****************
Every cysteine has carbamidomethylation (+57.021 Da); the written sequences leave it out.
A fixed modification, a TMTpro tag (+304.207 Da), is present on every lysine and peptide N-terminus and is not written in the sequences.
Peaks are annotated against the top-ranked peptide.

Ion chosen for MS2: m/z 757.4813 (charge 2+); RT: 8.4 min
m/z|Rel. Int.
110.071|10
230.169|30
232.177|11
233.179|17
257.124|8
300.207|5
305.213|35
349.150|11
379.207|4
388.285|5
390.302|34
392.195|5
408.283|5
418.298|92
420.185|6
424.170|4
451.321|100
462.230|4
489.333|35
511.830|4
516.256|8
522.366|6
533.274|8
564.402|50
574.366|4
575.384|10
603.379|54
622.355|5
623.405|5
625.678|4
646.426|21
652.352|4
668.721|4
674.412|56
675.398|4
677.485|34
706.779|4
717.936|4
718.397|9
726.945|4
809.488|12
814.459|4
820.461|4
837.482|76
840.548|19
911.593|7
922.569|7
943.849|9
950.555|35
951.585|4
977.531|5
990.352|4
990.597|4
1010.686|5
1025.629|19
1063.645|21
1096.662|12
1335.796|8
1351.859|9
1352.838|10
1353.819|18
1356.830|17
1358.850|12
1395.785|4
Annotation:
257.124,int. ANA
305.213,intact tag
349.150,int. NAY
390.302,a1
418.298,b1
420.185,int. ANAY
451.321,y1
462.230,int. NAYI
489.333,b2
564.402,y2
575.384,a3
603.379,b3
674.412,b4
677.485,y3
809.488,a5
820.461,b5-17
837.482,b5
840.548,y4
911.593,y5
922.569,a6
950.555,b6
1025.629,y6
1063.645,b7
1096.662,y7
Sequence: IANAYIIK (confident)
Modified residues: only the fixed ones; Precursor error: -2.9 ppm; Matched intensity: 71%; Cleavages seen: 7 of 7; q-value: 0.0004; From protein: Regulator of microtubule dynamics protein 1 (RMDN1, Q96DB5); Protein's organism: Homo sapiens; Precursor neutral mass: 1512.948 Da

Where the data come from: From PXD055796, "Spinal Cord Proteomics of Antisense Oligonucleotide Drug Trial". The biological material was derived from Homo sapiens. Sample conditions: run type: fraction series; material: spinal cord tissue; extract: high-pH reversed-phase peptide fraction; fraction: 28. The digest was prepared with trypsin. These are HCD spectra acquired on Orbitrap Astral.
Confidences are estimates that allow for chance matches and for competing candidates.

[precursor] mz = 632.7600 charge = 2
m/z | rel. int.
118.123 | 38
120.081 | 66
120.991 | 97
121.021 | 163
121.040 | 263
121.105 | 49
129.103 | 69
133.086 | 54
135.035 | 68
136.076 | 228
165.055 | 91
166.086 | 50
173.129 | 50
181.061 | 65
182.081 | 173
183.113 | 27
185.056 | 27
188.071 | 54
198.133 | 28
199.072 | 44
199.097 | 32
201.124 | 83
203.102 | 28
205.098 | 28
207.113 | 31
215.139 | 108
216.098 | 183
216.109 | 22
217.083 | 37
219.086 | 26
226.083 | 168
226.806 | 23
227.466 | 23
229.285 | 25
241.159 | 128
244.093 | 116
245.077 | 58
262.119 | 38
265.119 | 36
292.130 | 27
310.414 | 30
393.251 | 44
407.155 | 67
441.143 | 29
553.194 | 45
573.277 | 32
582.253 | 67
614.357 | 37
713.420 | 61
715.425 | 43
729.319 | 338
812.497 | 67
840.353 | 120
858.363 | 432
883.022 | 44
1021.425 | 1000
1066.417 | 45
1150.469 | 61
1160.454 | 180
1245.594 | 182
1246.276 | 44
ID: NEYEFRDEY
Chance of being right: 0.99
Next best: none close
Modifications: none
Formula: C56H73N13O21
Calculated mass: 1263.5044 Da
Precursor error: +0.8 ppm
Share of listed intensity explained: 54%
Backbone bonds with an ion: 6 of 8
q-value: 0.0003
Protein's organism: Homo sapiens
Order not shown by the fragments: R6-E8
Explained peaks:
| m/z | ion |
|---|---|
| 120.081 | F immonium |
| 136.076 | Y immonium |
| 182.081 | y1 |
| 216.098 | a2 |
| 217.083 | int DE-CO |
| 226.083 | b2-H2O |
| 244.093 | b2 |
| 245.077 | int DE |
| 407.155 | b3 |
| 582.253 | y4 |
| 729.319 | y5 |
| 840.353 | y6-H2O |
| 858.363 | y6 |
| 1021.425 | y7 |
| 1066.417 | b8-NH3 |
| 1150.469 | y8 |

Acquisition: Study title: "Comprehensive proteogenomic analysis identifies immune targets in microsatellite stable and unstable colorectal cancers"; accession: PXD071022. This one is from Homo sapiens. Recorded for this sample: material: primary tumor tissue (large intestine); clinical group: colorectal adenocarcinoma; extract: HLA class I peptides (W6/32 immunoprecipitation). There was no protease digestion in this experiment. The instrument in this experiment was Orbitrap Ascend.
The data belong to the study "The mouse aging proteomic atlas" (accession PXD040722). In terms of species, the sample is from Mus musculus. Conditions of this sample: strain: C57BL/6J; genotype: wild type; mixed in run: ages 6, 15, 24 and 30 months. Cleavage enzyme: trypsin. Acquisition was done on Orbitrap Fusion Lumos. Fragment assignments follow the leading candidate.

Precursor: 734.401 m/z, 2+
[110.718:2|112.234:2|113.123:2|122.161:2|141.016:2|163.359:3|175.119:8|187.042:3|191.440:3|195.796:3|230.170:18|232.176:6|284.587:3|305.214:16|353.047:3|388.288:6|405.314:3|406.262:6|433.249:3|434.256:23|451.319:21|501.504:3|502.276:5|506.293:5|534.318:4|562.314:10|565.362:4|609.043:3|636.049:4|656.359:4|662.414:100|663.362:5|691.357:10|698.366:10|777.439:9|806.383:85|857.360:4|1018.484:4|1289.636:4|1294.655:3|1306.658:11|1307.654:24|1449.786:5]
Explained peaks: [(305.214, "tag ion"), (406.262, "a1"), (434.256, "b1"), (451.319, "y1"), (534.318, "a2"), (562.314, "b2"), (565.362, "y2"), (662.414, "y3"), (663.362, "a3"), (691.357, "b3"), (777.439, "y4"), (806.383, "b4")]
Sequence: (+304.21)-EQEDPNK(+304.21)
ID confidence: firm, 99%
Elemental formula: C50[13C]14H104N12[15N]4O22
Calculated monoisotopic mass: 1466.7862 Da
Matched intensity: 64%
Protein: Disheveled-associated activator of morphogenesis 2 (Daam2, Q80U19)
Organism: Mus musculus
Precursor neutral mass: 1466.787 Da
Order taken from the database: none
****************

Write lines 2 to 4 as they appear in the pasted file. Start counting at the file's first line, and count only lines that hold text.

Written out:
A fixed modification, a TMTpro tag (+304.207 Da), is present on every lysine and peptide N-terminus and is not written in the sequences.
Peaks are annotated against the top-ranked peptide.

Ion chosen for MS2: m/z 757.4813 (charge 2+); RT: 8.4 min